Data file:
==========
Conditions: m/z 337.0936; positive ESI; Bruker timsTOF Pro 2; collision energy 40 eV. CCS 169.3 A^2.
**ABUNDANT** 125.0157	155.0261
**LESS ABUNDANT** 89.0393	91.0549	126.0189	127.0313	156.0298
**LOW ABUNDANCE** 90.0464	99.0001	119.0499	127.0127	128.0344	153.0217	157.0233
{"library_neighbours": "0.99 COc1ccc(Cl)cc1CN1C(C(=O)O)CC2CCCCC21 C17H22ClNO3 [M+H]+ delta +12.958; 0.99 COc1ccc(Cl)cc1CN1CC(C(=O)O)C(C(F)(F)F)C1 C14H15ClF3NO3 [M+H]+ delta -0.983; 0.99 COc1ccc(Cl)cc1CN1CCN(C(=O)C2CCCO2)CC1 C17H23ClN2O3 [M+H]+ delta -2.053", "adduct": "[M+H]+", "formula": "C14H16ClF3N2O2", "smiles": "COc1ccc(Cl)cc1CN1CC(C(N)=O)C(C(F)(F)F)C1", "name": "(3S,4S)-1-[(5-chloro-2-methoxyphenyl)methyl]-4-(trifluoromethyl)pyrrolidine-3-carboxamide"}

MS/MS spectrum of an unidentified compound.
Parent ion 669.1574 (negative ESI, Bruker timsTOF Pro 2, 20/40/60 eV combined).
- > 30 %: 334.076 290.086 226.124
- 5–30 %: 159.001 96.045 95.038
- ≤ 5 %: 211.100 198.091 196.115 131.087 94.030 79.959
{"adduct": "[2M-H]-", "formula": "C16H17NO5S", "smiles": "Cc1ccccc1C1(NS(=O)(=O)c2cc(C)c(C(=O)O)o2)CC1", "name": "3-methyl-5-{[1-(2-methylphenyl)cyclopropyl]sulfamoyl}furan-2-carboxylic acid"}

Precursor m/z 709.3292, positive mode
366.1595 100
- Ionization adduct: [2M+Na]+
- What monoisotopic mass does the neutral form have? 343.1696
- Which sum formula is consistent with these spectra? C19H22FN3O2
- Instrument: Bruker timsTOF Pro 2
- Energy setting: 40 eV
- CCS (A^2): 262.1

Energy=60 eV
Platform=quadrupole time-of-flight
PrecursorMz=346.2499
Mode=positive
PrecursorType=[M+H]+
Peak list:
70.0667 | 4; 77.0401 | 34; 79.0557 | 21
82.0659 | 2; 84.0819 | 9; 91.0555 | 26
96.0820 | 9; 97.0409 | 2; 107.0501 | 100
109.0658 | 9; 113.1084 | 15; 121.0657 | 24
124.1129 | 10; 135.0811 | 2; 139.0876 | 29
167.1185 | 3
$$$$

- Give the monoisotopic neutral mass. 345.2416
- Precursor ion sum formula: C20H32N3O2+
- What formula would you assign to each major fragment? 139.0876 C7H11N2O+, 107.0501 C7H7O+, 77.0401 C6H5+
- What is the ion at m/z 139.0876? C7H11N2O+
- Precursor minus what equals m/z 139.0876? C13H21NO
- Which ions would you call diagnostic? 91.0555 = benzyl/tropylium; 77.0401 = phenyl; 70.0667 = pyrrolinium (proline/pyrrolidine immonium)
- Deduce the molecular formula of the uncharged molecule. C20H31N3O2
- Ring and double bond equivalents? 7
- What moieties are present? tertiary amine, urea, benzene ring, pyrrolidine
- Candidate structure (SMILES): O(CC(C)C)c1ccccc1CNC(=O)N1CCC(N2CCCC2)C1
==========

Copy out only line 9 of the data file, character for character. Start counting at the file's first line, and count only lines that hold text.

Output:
- 5–30 %: 159.001 96.045 95.038